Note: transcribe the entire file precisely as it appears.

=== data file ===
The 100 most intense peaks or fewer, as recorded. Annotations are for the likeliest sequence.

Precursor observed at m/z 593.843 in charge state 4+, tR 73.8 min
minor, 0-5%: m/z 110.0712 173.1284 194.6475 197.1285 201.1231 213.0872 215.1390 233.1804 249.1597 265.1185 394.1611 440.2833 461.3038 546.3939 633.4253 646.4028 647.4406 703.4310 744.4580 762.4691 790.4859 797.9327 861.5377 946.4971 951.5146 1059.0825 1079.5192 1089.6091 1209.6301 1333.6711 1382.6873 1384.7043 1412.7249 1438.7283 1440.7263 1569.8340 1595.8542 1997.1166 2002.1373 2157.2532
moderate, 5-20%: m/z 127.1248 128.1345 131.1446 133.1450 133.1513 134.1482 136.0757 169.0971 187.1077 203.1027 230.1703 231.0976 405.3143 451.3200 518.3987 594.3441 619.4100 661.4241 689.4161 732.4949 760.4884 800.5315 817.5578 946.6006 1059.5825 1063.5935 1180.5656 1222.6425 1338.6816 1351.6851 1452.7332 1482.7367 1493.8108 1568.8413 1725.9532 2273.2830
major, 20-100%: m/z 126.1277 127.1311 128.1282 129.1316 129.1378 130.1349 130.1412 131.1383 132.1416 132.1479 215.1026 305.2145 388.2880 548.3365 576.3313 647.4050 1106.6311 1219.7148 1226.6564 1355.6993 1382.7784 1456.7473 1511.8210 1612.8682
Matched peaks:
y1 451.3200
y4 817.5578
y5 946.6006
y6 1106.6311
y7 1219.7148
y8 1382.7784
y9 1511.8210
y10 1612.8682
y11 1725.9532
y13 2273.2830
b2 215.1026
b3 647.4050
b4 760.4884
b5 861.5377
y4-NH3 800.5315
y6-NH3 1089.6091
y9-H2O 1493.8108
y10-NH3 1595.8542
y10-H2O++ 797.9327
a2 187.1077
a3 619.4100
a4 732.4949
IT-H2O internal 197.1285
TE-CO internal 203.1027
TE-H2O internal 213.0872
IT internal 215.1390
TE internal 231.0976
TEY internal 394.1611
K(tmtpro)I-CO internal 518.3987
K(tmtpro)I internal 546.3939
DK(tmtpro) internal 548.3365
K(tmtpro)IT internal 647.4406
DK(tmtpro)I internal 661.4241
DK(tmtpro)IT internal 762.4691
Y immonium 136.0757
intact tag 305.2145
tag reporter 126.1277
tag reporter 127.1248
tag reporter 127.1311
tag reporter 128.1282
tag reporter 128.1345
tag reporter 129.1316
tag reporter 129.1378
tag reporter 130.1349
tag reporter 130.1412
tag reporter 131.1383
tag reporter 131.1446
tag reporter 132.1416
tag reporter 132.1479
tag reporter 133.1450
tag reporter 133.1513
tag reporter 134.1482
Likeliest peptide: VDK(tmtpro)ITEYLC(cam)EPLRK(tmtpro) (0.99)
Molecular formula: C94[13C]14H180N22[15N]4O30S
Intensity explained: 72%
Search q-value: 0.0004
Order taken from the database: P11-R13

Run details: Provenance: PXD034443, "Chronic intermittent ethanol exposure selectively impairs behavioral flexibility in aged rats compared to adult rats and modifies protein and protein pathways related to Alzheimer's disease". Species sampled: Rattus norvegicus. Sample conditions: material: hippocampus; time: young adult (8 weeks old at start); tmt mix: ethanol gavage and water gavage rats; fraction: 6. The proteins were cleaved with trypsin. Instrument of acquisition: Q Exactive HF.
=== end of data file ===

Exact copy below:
The 100 most intense peaks or fewer, as recorded. Annotations are for the likeliest sequence.

Precursor observed at m/z 593.843 in charge state 4+, tR 73.8 min
minor, 0-5%: m/z 110.0712 173.1284 194.6475 197.1285 201.1231 213.0872 215.1390 233.1804 249.1597 265.1185 394.1611 440.2833 461.3038 546.3939 633.4253 646.4028 647.4406 703.4310 744.4580 762.4691 790.4859 797.9327 861.5377 946.4971 951.5146 1059.0825 1079.5192 1089.6091 1209.6301 1333.6711 1382.6873 1384.7043 1412.7249 1438.7283 1440.7263 1569.8340 1595.8542 1997.1166 2002.1373 2157.2532
moderate, 5-20%: m/z 127.1248 128.1345 131.1446 133.1450 133.1513 134.1482 136.0757 169.0971 187.1077 203.1027 230.1703 231.0976 405.3143 451.3200 518.3987 594.3441 619.4100 661.4241 689.4161 732.4949 760.4884 800.5315 817.5578 946.6006 1059.5825 1063.5935 1180.5656 1222.6425 1338.6816 1351.6851 1452.7332 1482.7367 1493.8108 1568.8413 1725.9532 2273.2830
major, 20-100%: m/z 126.1277 127.1311 128.1282 129.1316 129.1378 130.1349 130.1412 131.1383 132.1416 132.1479 215.1026 305.2145 388.2880 548.3365 576.3313 647.4050 1106.6311 1219.7148 1226.6564 1355.6993 1382.7784 1456.7473 1511.8210 1612.8682
Matched peaks:
y1 451.3200
y4 817.5578
y5 946.6006
y6 1106.6311
y7 1219.7148
y8 1382.7784
y9 1511.8210
y10 1612.8682
y11 1725.9532
y13 2273.2830
b2 215.1026
b3 647.4050
b4 760.4884
b5 861.5377
y4-NH3 800.5315
y6-NH3 1089.6091
y9-H2O 1493.8108
y10-NH3 1595.8542
y10-H2O++ 797.9327
a2 187.1077
a3 619.4100
a4 732.4949
IT-H2O internal 197.1285
TE-CO internal 203.1027
TE-H2O internal 213.0872
IT internal 215.1390
TE internal 231.0976
TEY internal 394.1611
K(tmtpro)I-CO internal 518.3987
K(tmtpro)I internal 546.3939
DK(tmtpro) internal 548.3365
K(tmtpro)IT internal 647.4406
DK(tmtpro)I internal 661.4241
DK(tmtpro)IT internal 762.4691
Y immonium 136.0757
intact tag 305.2145
tag reporter 126.1277
tag reporter 127.1248
tag reporter 127.1311
tag reporter 128.1282
tag reporter 128.1345
tag reporter 129.1316
tag reporter 129.1378
tag reporter 130.1349
tag reporter 130.1412
tag reporter 131.1383
tag reporter 131.1446
tag reporter 132.1416
tag reporter 132.1479
tag reporter 133.1450
tag reporter 133.1513
tag reporter 134.1482
Likeliest peptide: VDK(tmtpro)ITEYLC(cam)EPLRK(tmtpro) (0.99)
Molecular formula: C94[13C]14H180N22[15N]4O30S
Intensity explained: 72%
Search q-value: 0.0004
Order taken from the database: P11-R13

Run details: Provenance: PXD034443, "Chronic intermittent ethanol exposure selectively impairs behavioral flexibility in aged rats compared to adult rats and modifies protein and protein pathways related to Alzheimer's disease". Species sampled: Rattus norvegicus. Sample conditions: material: hippocampus; time: young adult (8 weeks old at start); tmt mix: ethanol gavage and water gavage rats; fraction: 6. The proteins were cleaved with trypsin. Instrument of acquisition: Q Exactive HF.